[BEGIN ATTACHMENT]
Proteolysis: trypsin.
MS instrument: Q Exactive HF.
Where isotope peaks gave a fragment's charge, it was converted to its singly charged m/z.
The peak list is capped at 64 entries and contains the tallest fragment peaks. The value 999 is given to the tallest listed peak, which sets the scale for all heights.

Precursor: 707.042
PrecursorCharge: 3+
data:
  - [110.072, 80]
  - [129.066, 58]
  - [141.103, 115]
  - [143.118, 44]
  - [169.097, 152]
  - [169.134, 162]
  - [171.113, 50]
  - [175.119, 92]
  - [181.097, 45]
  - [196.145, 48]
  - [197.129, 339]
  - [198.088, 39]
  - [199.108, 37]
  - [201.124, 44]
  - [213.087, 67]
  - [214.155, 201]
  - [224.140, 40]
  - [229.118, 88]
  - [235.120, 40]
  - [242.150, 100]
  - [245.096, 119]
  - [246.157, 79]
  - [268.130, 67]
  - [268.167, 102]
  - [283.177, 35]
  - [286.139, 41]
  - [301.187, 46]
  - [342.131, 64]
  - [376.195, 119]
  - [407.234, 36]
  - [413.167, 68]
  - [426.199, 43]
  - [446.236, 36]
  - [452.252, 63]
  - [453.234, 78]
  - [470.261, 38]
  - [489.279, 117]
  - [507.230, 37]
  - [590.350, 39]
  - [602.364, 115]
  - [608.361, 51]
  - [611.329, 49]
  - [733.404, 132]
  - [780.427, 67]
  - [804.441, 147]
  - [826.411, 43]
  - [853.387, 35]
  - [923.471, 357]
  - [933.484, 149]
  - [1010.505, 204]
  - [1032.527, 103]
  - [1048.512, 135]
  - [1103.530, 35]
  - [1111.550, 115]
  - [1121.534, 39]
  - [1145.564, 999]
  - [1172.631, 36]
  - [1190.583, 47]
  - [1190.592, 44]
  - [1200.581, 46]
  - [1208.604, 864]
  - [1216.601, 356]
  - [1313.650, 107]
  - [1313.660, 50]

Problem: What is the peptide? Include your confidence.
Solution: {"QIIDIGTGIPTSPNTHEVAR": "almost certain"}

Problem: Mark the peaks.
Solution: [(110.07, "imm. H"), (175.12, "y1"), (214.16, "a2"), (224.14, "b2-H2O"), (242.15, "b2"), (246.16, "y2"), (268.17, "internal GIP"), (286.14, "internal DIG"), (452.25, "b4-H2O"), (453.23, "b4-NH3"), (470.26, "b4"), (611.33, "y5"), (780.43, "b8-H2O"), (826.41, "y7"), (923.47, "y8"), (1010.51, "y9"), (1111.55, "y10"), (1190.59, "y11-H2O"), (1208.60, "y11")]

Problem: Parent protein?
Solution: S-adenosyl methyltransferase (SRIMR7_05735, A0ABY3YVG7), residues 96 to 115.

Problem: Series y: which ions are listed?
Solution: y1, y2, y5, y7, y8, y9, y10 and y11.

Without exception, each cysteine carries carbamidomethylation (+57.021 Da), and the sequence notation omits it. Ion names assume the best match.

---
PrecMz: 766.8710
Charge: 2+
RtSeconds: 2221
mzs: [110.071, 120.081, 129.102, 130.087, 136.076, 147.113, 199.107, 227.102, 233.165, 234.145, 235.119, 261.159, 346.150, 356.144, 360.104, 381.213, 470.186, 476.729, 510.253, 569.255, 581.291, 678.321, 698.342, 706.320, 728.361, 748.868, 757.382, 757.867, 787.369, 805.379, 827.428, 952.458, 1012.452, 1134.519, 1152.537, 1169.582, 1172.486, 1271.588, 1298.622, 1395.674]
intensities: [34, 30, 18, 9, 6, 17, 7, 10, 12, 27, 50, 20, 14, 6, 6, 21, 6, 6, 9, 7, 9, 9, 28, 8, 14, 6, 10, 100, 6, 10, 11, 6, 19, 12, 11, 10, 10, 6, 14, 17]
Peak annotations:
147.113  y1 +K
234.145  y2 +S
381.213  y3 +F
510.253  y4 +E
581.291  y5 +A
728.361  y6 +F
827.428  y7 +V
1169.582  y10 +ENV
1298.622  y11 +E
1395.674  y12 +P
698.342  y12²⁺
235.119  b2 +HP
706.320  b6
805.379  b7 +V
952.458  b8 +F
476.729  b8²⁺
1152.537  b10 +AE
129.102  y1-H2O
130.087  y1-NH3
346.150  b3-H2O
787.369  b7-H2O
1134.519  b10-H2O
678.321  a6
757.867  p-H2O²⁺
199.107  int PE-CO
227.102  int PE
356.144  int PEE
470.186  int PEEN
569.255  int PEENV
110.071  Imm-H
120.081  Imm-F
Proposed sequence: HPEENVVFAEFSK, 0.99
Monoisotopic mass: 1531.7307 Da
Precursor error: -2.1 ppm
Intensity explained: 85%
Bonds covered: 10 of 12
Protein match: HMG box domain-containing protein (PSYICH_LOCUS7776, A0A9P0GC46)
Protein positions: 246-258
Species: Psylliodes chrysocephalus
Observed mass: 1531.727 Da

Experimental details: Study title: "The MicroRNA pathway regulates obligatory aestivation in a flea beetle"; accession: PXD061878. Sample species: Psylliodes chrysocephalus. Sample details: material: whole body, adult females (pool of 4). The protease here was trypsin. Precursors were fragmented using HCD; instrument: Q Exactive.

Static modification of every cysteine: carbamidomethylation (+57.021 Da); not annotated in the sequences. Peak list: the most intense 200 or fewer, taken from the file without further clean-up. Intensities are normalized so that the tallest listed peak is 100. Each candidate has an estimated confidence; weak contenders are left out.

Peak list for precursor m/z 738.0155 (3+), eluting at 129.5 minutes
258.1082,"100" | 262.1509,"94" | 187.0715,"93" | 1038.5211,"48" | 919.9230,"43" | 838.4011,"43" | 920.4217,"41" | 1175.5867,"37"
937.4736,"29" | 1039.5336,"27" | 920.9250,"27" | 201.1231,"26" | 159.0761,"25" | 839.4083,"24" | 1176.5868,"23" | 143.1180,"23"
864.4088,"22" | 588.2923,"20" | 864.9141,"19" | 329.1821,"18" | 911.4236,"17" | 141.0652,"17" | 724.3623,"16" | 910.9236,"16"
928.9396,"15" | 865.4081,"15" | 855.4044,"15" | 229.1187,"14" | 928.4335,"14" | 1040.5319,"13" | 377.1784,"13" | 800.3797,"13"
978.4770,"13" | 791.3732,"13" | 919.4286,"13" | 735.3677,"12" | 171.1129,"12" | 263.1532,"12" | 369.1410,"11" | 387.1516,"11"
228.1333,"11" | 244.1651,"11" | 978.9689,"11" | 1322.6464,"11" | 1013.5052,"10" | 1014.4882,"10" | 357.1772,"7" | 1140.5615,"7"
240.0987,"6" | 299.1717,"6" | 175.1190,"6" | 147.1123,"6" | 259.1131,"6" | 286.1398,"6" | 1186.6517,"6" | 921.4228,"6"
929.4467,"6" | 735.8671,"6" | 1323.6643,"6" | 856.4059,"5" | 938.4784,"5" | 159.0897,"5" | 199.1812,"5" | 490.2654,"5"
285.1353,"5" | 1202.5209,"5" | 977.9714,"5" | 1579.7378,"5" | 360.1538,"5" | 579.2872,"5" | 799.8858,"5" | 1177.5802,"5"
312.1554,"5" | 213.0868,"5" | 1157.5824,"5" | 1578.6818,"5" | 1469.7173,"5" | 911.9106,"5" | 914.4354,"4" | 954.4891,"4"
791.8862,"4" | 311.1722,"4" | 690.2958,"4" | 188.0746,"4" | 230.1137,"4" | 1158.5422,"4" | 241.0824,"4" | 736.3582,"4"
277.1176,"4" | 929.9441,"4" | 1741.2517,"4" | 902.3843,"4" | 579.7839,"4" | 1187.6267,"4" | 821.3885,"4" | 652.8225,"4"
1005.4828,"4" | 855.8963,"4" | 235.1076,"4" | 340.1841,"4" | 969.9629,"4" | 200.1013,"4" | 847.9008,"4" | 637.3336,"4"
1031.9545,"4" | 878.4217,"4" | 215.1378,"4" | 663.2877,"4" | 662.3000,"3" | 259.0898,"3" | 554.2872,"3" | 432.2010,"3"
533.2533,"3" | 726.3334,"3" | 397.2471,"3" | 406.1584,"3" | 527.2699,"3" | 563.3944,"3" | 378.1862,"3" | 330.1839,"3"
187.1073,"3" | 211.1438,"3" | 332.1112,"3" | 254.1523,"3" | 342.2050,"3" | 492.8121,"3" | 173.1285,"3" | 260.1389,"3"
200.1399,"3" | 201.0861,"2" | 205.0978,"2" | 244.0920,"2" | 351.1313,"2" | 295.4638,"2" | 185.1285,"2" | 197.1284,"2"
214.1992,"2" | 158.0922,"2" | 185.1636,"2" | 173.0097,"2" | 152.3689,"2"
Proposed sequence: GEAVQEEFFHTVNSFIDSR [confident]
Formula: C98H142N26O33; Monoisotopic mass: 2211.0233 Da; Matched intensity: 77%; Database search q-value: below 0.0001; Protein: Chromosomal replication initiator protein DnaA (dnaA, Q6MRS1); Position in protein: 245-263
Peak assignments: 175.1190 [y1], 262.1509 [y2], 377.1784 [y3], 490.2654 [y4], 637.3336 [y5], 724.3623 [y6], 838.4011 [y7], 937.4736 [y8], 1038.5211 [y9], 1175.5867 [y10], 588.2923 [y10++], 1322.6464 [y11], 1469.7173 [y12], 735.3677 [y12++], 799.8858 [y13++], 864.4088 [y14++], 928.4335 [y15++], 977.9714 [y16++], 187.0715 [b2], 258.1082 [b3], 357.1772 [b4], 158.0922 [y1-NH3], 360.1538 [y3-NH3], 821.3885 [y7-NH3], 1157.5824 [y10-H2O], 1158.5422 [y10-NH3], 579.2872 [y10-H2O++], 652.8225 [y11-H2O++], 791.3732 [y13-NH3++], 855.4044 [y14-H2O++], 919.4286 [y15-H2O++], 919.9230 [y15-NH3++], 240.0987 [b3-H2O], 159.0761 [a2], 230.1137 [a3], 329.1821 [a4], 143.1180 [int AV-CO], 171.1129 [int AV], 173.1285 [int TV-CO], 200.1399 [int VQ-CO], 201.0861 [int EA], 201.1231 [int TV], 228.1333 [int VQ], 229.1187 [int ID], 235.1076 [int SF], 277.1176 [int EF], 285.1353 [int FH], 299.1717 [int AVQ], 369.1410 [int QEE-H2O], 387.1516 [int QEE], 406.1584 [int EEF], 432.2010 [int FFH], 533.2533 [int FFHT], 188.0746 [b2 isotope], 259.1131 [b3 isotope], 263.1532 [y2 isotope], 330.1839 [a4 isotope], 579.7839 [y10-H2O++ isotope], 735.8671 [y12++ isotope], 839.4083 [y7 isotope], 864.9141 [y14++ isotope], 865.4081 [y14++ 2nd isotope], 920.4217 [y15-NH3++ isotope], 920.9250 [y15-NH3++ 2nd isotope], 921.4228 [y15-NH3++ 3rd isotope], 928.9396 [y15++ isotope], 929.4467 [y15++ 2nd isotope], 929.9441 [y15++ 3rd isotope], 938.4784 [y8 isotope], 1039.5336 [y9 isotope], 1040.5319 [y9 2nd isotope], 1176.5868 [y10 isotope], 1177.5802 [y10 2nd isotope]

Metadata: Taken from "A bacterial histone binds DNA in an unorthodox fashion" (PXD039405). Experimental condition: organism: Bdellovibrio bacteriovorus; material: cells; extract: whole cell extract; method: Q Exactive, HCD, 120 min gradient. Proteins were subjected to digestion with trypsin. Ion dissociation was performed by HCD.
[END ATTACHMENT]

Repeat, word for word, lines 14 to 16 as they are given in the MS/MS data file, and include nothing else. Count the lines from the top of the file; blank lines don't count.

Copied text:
  - [171.113, 50]
  - [175.119, 92]
  - [181.097, 45]